Page:Dictionary of National Biography volume 11.djvu/156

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Cobden
Cobden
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two signal recommendations which never fail to command a position in the House of Commons he abounded in apt information, and he was always known to be in earnest. The chief scene of his labours, however, was not in the House of Commons, but on the platform. In his own phrase, he lived in public meetings. In company with Mr. Bright, whose name and his own became a pair of household words, he year after year traversed the island from end to end, arguing, replying, exhorting, organising, and raising funds, which, "before the agitation reached its goal, are calculated to have amounted to nearly half a million of money. The Anti-Cornlaw League was the first organised appeal on a gigantic scale in Great Britain to popular judgment and popular power ; and its operations were viewed with lively alarm. It was denounced by tory landlords, with entire sincerity, as 'the most cunning, unscrupulous, knavish, pestilent body of men that ever plagued this or any other country.' Loud cries were raised for its suppression as a seditious conspiracy. In the session of 1843, Sir Robert Peel charged Cobden with using language that held him up to public odium, and, by implication, invited personal outrage. The incident was the most painful in Cobden's parliamentary life. In the question of factory legislation, which was raised into prominence at this time by Lord Ashley, Cobden, though he did not vote against the bill of 1844, always deprecated the regulation of the hours of labour by law, maintaining that the work-men were strong enough to protect themselves. In 1845 Peel proposed the augmentation of the grant to the catholic college at Maynooth, and Cobden supported it as a means of extending the education of a body of men who were the instructors of millions of the population. This, and a proposal relating to the outlay at South Kensington, were the only two occasions in five-and-twenty years in which Cobden and Mr. Bright took different sides in parliamentary divisions.

The cause, meanwhile, moved slowly. In 1844 trade revived, and the condition of the people began rapidly to improve. This weakened the practical force of Cobden's argument, that the duty on corn was the great obstacle to a vast increase in the foreign demand for British manufactures ; in other words, that extended markets could only be secured by the free admission of foreign corn in exchange for our goods. He now turned to the agricultural side of the question, and began to ask the farmers and the labourers what advantage the corn law had brought to either of them. Cobden spoke at his best in 1845. Probably the most powerful speech that he ever made was that of 13 March in this year. The men on the tory benches whispered eagerly among one another, 'Peel must answer this.' But the minister is said to have crumpled up the notes that he had taken, with the words, 'Those may answer him who can.'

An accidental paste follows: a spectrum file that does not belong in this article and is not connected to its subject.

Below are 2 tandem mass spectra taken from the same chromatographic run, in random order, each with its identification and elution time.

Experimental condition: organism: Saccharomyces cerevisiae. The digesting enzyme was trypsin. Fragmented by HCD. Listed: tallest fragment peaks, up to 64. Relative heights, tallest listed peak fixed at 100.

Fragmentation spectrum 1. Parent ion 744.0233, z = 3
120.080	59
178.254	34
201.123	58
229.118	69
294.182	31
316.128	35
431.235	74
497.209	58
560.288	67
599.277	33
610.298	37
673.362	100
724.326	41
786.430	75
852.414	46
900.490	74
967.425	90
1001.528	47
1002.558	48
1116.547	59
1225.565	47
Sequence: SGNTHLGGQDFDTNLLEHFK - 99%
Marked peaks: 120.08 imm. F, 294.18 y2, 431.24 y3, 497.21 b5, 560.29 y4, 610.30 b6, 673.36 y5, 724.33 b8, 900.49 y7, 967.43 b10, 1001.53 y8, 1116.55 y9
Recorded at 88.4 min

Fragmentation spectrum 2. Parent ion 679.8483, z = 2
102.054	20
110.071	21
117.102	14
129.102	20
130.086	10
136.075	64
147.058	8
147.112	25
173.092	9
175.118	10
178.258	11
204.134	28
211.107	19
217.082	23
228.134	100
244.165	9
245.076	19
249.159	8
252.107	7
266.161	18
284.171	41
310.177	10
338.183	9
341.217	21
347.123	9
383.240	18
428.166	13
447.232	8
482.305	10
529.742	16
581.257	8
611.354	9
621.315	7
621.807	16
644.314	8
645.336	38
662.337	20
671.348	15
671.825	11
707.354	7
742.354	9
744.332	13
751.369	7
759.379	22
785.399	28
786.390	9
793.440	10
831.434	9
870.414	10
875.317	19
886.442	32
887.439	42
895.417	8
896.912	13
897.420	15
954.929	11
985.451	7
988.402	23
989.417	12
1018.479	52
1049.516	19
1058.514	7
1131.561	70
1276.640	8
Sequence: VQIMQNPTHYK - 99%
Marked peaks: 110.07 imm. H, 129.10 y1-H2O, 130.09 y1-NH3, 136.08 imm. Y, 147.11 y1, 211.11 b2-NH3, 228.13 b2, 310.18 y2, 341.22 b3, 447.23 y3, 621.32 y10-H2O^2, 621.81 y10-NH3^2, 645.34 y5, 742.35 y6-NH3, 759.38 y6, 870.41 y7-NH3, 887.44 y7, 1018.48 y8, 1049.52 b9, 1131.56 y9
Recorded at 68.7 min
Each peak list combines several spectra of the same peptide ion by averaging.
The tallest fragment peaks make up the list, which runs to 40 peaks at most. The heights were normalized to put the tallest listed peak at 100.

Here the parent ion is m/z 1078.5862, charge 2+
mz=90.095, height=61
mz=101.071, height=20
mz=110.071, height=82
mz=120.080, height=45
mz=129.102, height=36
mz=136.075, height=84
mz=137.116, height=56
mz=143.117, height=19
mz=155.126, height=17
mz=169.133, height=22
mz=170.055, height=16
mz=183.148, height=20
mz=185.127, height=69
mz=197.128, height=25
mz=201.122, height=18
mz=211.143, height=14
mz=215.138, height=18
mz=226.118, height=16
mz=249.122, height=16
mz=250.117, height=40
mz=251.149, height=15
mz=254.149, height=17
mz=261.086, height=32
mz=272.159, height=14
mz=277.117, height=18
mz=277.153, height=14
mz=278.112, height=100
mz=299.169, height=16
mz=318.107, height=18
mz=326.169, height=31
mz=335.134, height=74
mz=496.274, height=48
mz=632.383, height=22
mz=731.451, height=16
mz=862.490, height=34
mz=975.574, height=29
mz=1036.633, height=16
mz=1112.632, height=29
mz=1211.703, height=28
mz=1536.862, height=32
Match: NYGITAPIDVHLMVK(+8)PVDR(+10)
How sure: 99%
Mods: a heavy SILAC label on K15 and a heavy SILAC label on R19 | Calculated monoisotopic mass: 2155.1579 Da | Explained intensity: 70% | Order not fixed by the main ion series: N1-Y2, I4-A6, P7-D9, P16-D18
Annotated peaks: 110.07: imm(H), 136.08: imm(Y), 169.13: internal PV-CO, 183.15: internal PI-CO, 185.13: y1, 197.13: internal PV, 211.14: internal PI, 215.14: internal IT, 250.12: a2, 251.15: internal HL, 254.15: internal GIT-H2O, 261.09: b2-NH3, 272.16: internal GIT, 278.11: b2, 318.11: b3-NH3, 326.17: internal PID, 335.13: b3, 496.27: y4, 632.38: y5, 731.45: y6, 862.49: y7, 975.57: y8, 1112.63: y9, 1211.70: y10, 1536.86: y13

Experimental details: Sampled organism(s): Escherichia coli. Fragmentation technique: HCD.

Events told more powerfully than the most persuasive logic. By the middle of October the government found themselves face to face with the prospect of famine in Ireland, and Peel proposed to his cabinet to summon parliament and advise a temporary suspension of the corn duties. After three meetings of the cabinet the question was left undecided. Lord John Russell then launched the Edinburgh letter, in which he gave up the old whig principle of a fixed duty, and advocated total repeal. The cabinet was again called together, and as they were still unable to come to an Agreement, Sir Robert Peel resigned (5 Dec.) Cobden had plunged into the work of agitation with more energy than ever. It was essential to impress on the government, whoever they might be, the impossibility of meeting the crisis by the temporary expedient of opening the ports, or by anything short of total, immediate, and final repeal. On Peel's resignation the queen sent for Lord John Russell, and Lord John invited Cobden to become vice-president of the board of trade. Cobden declined on the ground that he should be able to render more efficient assistance as the out-of-doors advocate of free trade, than in an official capacity. Owing to internal dissensions among the whig chiefs, the administration was not formed. Peel returned to office, and at the opening of the session of 1846 proposed the total repeal of the corn duty, though the ports were not to be entirely open until 1849. When the bill had passed, and the minister announced to the House of Commons that his defeat on the Irish Coercion Bill compelled him to resign (29 June), he explained the success of the great measure of 1846 in well-known words : 'The name which ought to be, and which will be, associated with the success of these measures is the name of a man who, acting, I believe, from pure and disinterested motives, has advocated their cause with untiring energy, and by appeals to reason, expressed by an eloquence the more to be admired because it was unaffected and unadorned the name of Richard Cobden.'

Cobden's earnest wish at this great party crisis was that Peel, instead of resigning, should dissolve parliament, should place himself at the head of the representatives of the middle class, and should go to the country with the cry of practical reforms, as distin-